Trinity’s Grand Canal Innovation District advances with plans for Innovation Hub

The space, projected to be operational by 2022, will provide a “dedicated” space for various entrepreneurs and start-ups

This morning, Trinity announced the first phase of it’s Grand Canal Innovation District (GCID), due for completion in 2022. 

The first phase, a proposed Innovation Hub, had it’s planning application sent in this week, with hopes for a public square and a collaborative space for enterprise and start-ups. 

The building of GCID will include an Innovation Hub, with meeting spaces for early start-ups and researching teams for corporations, with a view to activate the innovation community within Dublin. It will also include a new public square with a café and seating. 

An old landmark tower will also be incorporated into the new campus. 

The GCID, whose proposal was approved by the cabinet earlier this year, will drive the clustering of research institutions, businesses, educational institutions, high growth companies and creative startups in a rich, urban environment. 

According to the press release, this mix of “innovative people” will act as a “magnet for research”, with “Trinity acting as the anchor in the centre of the district”.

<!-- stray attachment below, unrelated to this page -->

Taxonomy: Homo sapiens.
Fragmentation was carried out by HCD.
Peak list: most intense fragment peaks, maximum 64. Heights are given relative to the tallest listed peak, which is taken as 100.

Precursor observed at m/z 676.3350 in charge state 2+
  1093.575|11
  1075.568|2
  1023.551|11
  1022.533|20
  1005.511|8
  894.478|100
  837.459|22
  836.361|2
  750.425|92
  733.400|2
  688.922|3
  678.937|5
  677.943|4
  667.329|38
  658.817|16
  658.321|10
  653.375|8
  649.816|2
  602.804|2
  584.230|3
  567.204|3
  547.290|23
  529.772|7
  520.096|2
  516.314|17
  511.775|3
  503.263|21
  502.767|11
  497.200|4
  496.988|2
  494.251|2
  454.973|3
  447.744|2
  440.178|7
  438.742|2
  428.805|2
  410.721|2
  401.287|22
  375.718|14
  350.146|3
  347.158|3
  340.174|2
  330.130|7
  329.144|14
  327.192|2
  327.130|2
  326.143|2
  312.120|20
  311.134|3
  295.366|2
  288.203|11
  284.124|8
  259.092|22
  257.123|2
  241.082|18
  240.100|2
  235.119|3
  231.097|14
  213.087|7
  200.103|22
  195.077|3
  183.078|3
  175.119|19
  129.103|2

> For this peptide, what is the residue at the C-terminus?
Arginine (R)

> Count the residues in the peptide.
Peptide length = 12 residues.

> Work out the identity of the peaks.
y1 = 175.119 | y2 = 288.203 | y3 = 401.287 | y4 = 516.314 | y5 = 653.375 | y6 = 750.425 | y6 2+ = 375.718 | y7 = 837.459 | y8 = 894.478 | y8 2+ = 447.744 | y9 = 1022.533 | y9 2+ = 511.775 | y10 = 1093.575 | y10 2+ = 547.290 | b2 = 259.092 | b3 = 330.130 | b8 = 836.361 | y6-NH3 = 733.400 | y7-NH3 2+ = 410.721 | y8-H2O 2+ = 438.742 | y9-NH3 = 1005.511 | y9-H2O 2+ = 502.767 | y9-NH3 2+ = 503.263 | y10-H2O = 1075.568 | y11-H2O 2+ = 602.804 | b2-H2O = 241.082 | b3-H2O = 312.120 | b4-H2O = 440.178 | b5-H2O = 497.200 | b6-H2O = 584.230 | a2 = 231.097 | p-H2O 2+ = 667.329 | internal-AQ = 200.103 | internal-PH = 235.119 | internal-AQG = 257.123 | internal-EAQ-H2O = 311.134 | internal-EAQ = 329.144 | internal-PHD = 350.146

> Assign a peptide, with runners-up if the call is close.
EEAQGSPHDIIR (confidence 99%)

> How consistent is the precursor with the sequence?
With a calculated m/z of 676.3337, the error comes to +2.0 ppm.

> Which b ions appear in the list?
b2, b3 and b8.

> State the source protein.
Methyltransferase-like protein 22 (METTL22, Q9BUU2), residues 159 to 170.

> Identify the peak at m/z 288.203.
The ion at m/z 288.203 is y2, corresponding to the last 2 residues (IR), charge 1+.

The development of the GCID is supported by two government grants, namely the Regional Enterprise Development Fund through Enterprise Ireland and the Urban Regeneration Development Fund as part of Project Ireland 2040

Remarking on today’s announcement, Leo Varadkar, An Tánaiste and Minister for Enterprise commented: “I welcome today’s announcement that the first phase of the Innovation District will soon be in development.” 


Continuing, Mr Varadker outlined: “[When it was approved by Cabinet], we did so because of the critical role innovation will play in supporting the future of the Irish economy… Covid-19 has challenged our economy and GCID is an example of the kind of investment that will help our economy recover.” 

Welcoming the announcement on behalf of Trinity, Provost Patrick Prendergast remarked: “Dublin already has an extraordinary cluster of tech and life science companies, but we now need to bring those companies closer together to create an enterprise culture that encourages entrepreneurs to create new companies that will either become world players themselves or be the basis for expansion.” 

Julie Sinnamon, CEO of Enterprise Ireland on the support Enterprise Ireland provided for the project: “The district will provide important collaboration space and opportunities for entrepreneurs… to develop innovative approaches to overcoming global challenges like urban living and climate change.”

In response to today’s announcement, Gareth Lambe, Vice-President of International Business planning & Operations and Head of Office at Facebook Office added: “Ireland is an important part of the Facebook story, and the establishment of the GCID is an exciting project which has the potential to further enhance Ireland’s attractiveness as a location for companies to establish and scale their business.”